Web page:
Fast for 12-24 hours. If your dog got diarrhea from something she ate, this treatment gives your dog’s stomach a chance to rest and eliminate whatever bad stuff she ingested. Make sure you provide plenty of fresh water to prevent dehydration.
Bland diet. After that brief fasting period, feed your dog foods that don’t have any upsetting ingredients, such as commercially available bland dog foods, or your own concoction of boiled chicken, beef or turkey with white or brown rice. (Note that a change in diet can sometimes make the diarrhea come back, especially if a food allergy caused it in the first place). Offer the food slowly – divide the meal into four parts and feed your dog every 4-6 hours to avoid stomach upsets. If your dog’s stool improves, you can feed him two meals a day; keep that up until the stools are back to normal, then transition back to normal food.
Introduce probiotics and fiber. Talk to your vet about supplements that help generate healthy bacteria in your dog’s gut to promote good digestion. And there are good high-fiber supplements that can help regulate your dog’s system.
To conclude, diarrhea is a common problem but not one that you should ignore. If it doesn’t go away quickly by itself and persists more than a few days – even if your dog “acts fine’ – get to the vet. And don’t wait around to go to the doc if you start to notice other symptoms, such as loss of appetite, energy or other “sick” behavior. Your dog’s health and life could be at stake!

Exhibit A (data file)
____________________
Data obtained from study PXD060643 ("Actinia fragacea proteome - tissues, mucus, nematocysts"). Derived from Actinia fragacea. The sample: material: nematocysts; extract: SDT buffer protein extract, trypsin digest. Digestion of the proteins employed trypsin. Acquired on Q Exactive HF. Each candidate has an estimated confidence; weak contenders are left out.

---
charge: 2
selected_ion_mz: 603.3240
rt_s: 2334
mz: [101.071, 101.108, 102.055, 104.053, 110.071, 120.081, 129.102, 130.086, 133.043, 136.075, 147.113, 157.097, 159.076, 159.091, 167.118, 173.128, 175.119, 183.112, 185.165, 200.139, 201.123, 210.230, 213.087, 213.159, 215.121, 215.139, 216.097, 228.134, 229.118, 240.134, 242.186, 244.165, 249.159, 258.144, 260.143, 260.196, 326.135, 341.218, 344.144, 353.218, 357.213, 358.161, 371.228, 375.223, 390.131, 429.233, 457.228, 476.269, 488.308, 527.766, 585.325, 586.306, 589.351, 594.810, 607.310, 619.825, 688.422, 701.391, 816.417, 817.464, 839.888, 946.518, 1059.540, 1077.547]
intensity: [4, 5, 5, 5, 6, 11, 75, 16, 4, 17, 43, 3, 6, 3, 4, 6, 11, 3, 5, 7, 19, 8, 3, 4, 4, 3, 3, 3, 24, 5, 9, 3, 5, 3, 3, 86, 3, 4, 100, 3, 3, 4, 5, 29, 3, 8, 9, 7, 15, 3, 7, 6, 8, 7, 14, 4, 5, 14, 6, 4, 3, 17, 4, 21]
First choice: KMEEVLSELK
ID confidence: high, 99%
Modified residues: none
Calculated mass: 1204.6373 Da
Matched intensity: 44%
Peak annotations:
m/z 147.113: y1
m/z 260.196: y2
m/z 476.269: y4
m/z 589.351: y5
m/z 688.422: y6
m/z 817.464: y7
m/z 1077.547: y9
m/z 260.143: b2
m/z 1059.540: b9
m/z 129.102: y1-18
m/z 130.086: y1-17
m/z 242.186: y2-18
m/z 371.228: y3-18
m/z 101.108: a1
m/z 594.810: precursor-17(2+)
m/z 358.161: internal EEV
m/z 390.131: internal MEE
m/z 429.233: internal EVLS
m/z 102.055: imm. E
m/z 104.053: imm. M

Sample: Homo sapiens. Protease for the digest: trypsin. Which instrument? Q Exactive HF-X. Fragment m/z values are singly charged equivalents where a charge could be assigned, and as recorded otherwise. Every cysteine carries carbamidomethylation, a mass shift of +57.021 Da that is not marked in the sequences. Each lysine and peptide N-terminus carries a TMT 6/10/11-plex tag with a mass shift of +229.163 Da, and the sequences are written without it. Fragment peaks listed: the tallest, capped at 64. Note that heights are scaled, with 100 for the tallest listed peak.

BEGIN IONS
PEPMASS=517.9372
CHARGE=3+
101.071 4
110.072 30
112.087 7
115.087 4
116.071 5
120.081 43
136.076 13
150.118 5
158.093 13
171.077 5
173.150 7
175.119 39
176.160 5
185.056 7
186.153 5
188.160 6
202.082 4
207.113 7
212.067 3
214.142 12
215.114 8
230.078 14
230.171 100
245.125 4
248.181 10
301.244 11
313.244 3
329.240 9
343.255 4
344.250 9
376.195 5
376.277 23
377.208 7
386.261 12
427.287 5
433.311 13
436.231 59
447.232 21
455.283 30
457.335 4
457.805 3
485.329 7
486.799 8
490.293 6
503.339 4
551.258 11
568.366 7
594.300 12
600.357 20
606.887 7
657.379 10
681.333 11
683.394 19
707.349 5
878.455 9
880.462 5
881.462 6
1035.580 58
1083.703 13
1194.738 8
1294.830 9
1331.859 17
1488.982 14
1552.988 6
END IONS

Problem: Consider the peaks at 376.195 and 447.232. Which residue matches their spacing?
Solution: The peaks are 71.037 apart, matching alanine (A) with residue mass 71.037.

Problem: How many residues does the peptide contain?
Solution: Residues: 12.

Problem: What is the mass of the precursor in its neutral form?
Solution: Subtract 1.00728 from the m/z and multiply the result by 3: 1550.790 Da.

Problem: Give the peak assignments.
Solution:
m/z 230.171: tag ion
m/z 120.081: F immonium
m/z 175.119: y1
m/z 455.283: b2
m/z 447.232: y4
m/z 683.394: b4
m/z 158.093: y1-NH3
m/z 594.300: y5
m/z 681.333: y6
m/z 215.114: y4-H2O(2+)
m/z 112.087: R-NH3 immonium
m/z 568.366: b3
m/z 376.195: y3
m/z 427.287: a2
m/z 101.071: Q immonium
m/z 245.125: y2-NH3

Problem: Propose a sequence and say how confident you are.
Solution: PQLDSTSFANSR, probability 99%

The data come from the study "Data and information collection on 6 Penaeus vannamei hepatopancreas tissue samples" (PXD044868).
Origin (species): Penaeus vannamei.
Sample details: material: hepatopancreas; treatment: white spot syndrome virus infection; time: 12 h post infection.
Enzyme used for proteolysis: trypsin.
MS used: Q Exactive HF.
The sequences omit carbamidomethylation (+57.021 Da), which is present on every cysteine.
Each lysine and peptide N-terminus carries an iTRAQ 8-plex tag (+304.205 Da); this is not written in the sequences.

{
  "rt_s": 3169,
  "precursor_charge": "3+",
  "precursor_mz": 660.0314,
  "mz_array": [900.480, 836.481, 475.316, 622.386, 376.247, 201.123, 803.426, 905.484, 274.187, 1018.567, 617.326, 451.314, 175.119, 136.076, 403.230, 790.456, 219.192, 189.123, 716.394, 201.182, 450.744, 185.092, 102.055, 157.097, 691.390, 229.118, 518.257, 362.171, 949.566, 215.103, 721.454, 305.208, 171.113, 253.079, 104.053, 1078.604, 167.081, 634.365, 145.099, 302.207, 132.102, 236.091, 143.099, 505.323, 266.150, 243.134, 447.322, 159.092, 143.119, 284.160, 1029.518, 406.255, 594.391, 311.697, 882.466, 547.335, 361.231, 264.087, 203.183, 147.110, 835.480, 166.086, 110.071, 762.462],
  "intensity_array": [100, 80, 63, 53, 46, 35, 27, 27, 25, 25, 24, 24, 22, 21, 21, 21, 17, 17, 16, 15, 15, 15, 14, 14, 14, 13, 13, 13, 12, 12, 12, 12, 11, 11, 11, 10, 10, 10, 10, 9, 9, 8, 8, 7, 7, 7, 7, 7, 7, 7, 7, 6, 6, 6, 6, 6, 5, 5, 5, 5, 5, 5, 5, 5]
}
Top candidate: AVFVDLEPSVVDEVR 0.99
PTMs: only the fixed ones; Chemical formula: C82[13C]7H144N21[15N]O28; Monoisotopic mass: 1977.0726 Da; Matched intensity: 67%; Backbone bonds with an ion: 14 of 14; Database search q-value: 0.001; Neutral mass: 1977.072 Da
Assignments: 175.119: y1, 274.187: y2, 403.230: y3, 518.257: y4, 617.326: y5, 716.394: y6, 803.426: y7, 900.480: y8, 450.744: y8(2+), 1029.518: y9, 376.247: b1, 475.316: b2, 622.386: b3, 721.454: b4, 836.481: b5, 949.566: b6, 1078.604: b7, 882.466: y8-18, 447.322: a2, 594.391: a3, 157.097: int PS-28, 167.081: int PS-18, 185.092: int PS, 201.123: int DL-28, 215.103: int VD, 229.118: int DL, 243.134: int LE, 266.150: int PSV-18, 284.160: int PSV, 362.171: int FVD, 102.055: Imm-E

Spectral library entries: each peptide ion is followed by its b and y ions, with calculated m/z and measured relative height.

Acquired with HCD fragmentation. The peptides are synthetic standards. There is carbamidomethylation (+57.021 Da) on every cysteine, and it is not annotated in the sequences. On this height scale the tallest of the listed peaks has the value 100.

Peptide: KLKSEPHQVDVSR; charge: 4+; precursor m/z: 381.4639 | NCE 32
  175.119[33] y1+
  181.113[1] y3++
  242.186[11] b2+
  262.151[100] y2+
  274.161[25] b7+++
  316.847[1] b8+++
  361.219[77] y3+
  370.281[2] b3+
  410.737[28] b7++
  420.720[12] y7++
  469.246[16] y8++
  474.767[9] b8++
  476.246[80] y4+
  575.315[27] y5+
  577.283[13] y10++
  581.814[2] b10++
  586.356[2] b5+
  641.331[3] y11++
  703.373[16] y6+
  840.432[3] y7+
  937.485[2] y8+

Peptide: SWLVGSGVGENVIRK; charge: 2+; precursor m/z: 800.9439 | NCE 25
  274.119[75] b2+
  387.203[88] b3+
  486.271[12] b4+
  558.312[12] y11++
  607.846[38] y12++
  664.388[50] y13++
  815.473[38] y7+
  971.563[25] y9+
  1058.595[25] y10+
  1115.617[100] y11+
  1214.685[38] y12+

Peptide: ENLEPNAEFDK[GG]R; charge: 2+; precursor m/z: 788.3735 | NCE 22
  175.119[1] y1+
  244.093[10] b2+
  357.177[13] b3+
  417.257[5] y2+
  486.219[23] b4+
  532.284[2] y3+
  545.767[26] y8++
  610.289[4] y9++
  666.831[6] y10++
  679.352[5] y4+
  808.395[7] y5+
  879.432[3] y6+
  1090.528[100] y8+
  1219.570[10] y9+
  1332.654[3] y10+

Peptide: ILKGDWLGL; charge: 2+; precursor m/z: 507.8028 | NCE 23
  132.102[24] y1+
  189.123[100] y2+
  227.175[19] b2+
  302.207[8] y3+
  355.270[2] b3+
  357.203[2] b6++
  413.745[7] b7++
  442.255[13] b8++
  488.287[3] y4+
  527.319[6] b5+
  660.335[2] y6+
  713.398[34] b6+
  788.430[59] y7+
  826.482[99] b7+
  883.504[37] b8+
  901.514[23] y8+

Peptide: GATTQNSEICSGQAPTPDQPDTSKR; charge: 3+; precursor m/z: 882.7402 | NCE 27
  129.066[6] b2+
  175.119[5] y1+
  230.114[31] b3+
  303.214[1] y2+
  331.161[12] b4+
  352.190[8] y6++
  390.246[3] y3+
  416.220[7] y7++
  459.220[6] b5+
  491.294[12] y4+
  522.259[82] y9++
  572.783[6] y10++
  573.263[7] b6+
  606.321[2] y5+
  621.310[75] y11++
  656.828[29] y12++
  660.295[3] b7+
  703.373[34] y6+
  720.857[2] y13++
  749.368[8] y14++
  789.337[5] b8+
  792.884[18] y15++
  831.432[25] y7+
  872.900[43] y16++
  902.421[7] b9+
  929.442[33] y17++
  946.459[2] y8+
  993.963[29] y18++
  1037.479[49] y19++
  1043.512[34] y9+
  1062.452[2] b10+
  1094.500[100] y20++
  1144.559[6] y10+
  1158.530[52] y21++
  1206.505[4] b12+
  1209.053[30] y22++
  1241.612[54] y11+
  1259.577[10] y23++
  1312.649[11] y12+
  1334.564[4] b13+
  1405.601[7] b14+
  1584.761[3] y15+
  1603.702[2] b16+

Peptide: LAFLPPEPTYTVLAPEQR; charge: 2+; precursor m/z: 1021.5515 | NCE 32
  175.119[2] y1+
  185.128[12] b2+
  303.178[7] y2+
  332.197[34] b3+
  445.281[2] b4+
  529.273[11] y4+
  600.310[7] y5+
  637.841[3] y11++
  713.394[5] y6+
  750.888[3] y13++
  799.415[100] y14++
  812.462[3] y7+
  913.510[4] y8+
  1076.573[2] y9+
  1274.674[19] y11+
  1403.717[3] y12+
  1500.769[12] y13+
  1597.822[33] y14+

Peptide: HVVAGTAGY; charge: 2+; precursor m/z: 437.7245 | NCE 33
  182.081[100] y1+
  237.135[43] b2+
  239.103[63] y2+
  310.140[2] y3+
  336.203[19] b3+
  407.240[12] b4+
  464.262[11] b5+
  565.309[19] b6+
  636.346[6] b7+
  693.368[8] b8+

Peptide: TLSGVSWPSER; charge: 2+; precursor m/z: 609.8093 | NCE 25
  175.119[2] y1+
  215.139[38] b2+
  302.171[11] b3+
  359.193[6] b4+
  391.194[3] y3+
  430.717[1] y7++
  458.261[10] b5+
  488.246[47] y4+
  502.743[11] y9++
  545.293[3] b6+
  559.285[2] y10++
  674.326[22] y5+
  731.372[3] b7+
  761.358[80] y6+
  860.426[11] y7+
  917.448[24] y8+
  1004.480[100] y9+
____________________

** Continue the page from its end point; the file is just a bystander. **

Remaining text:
Pink eye, or “conjunctivitis,” as it is medically referred to, is an eye condition that affects the conjunctiva and can be quite painful. The condition is a result of the conjunctiva becoming inflamed. The conjunctiva is the thin and transparent tissue that lines the inside part of the eyelid and lies over the white part of the eye. A lot of people, especially dog owners, wonder if canines can get pink eye. The answer is YES; they can!
There are several reasons why a dog’s eye(s) can become infected, and some of them include allergies, parasites, a foreign body entering the eye, bacteria, or even a virus. Since there are so many ways your dog’s eye(s) can become infected, there are several options when it comes to treating pink eye in dogs.